I had lots of questions about this important bird. Rob checked with Muscogee cultural experts George Cosar, John Fixico and Ed LaGrone; and I asked my dad, Freeland Douglas, who's always my first call on Muscogee language and cultural matters.
Here are their consensus answers about the ivory-billed woodpecker.
Woodpeckers - toski in the Muscogee language - are medicine birds, respected for their persistence and power to ''pull things out.'' Singers of toski songs ''take on the power'' and gain the ''ability to pull things out of their patients.''
The largest and strongest of the toski is cvkvlv, the ivory-billed woodpecker. Traditional Muscogee medicine practitioners still use ''songs about cvkvlv.'' Its own song was recorded only once, in 1935. Prior to the release in April of video footage from one year ago, the last documented sighting of cvkvlv was in 1987 in Cuba.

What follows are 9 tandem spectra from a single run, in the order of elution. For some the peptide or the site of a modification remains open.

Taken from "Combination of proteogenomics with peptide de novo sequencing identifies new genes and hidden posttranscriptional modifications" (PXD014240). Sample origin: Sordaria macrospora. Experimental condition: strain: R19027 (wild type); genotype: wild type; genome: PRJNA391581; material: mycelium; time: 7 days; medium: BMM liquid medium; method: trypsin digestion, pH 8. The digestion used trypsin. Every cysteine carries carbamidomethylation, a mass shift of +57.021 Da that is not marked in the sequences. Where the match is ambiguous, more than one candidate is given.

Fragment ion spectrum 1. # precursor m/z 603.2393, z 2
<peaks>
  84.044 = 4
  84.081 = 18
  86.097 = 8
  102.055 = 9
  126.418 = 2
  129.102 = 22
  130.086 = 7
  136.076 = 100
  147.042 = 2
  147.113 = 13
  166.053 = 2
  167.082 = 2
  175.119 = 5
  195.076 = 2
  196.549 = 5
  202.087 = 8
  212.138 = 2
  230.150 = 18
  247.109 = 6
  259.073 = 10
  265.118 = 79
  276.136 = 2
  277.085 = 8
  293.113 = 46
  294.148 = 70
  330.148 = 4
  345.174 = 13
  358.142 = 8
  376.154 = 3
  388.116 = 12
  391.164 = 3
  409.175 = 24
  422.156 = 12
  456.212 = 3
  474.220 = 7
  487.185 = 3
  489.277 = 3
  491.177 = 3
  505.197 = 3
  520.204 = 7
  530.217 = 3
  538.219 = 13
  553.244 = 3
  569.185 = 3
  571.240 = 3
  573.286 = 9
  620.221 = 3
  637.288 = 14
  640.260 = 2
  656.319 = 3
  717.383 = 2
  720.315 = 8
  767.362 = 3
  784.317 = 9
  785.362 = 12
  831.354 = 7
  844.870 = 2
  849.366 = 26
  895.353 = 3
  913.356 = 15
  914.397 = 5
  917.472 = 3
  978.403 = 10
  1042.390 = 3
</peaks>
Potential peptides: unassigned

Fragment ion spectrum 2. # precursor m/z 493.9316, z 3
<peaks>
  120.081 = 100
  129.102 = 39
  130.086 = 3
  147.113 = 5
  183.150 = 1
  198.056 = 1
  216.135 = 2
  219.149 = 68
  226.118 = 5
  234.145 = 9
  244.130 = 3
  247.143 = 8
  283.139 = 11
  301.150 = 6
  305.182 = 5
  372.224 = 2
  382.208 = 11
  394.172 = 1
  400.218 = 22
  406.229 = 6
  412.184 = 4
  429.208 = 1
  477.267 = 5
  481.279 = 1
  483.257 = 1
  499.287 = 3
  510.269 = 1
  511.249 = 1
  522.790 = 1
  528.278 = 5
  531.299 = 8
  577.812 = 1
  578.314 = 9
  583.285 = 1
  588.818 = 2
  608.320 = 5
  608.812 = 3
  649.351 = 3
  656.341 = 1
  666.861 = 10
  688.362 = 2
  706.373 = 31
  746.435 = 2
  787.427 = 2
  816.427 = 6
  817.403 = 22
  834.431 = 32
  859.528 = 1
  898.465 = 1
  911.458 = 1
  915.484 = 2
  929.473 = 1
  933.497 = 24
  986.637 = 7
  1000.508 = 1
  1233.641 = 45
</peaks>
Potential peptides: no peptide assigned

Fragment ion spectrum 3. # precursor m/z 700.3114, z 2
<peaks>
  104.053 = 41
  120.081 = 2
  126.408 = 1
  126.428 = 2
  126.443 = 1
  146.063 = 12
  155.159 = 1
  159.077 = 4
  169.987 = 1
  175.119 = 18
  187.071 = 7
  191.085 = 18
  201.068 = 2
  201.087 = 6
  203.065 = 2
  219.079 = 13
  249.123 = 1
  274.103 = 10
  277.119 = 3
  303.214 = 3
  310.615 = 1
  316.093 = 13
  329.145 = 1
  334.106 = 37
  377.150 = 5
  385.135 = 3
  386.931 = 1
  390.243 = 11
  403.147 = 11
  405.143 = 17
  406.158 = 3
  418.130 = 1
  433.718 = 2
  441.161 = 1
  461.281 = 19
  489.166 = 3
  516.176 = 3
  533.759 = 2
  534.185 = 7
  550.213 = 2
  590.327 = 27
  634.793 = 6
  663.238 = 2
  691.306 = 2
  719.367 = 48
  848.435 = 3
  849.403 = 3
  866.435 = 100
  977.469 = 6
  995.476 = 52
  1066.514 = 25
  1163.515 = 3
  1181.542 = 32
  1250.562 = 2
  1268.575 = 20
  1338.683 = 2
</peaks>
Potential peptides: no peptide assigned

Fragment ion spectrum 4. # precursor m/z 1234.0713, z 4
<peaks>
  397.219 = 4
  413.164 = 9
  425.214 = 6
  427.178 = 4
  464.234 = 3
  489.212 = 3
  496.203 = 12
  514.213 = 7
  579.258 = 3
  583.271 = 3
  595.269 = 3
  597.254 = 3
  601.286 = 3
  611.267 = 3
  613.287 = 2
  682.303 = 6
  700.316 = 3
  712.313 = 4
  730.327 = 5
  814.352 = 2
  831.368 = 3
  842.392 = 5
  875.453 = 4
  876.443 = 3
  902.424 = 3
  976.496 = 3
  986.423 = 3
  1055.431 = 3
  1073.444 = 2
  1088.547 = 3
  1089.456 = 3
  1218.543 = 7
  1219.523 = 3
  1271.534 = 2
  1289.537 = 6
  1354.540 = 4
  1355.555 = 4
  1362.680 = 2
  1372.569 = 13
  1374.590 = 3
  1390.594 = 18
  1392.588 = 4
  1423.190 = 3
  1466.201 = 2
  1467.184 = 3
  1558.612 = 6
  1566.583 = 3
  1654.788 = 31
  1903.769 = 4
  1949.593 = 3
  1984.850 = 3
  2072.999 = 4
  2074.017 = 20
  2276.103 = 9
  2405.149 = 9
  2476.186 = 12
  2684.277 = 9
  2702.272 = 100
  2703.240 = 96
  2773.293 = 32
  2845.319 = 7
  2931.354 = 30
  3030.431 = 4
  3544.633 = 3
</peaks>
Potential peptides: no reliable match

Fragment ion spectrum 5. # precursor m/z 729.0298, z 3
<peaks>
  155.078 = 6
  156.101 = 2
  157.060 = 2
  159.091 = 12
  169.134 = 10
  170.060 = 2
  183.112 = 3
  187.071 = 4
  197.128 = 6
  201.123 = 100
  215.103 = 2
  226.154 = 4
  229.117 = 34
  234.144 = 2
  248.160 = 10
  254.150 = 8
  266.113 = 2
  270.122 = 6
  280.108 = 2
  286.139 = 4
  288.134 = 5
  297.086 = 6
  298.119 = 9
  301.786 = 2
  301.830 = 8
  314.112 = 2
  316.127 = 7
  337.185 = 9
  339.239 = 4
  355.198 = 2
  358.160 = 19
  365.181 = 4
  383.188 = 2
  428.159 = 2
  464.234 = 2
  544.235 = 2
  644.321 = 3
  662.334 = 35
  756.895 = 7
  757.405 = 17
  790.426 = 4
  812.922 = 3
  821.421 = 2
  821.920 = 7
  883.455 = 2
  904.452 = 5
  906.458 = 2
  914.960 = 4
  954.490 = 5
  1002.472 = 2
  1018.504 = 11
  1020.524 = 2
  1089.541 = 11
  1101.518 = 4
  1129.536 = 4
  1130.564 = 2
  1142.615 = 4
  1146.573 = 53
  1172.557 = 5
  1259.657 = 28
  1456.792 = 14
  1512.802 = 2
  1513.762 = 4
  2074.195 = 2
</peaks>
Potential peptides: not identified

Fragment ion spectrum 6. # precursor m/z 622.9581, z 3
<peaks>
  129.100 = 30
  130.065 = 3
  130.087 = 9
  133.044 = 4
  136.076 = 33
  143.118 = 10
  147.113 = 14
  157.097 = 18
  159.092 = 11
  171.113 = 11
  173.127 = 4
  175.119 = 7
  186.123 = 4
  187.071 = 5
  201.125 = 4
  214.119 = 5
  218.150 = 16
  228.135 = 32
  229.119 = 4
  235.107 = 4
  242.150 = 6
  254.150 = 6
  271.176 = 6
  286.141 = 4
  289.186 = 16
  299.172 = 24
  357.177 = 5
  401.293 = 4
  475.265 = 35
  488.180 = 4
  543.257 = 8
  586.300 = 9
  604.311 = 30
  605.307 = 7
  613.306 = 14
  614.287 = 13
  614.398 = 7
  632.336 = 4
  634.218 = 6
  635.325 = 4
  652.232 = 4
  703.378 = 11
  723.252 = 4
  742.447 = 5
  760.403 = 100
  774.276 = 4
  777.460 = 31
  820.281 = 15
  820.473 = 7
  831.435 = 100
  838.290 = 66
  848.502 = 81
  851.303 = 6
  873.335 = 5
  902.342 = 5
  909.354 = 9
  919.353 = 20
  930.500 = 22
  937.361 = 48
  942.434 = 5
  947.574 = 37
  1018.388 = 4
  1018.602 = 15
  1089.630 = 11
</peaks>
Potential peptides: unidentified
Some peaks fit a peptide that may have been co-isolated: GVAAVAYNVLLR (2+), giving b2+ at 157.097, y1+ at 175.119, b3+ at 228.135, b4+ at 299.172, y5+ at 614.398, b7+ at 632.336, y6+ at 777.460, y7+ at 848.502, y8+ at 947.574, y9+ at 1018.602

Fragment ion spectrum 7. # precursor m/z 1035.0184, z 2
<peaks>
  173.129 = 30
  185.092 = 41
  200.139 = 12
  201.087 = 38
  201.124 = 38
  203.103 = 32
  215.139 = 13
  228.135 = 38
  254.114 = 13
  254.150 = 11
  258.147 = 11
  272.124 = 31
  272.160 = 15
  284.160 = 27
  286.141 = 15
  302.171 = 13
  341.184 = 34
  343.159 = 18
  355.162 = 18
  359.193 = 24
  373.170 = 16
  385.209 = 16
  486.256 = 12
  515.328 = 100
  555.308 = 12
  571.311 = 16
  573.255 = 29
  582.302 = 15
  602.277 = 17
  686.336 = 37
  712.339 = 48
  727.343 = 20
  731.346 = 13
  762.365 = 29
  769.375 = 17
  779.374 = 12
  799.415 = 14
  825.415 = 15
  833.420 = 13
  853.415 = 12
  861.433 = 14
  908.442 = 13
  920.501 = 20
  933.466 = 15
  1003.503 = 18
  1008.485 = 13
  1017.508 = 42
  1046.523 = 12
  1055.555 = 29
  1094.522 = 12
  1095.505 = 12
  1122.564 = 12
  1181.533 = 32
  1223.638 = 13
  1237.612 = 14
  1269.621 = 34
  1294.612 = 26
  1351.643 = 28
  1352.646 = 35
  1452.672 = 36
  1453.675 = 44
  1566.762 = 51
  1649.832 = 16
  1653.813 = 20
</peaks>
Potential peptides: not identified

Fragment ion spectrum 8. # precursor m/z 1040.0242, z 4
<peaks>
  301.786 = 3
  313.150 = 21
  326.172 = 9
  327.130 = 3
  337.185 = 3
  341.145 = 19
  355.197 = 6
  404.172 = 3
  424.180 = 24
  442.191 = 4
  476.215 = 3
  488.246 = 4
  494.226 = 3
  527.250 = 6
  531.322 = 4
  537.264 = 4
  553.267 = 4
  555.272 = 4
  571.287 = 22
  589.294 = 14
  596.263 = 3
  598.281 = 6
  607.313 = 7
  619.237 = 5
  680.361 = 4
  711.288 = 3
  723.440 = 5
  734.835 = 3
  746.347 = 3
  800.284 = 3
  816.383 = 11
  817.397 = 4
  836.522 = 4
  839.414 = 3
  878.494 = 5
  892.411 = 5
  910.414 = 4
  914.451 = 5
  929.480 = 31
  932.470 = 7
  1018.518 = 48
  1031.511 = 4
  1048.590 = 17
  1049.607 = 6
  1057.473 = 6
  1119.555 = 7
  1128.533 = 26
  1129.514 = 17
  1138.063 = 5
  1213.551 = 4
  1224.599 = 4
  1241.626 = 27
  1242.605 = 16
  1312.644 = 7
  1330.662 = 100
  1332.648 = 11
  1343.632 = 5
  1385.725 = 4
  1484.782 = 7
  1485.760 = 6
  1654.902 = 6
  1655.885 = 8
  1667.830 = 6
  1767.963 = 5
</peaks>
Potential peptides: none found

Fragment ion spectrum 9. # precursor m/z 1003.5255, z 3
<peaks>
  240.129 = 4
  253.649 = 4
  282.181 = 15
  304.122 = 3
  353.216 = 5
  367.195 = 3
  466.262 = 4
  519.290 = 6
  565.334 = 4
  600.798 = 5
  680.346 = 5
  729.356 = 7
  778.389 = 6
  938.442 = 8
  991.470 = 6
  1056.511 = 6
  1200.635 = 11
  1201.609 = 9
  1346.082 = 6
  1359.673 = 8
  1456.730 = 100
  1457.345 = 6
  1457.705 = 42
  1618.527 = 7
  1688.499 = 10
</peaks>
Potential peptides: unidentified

Cvkvlv is pronounced CHUH kuh luh - ''kind of like chocolate, if you need a mnemonic,'' wrote Trepp. The word is a ''progressive contraction'' that references the ''fine feathers at the back and the color of the bill.'' Cvkvlv is preserved in a Muscogee/Cherokee family name, Chuckluck or Chuculate.
Cvkvlv is called a rather rude name by scientists: Campephilus principalis, which is Latin for grub-eater. Audubon observed that its main food consists of beetles, larvae and large grubs, but it eats ripe forest grapes ''with great avidity,'' along with persimmons and hagberries.
He also noted that the ''ivory-bill is never seen attacking the corn.'' I think this respect for sofkee (corn) must have further endeared cvkvlv to Muscogee people.
I never met cvkvlv, but I feel as if an ancient, beloved friend has come home after a long absence.
I had a similar feeling 10 years ago, about a butterfly. I had checked into a conference hotel and turned on CNN to see what news I'd missed during the flight from D.C. to Albuquerque.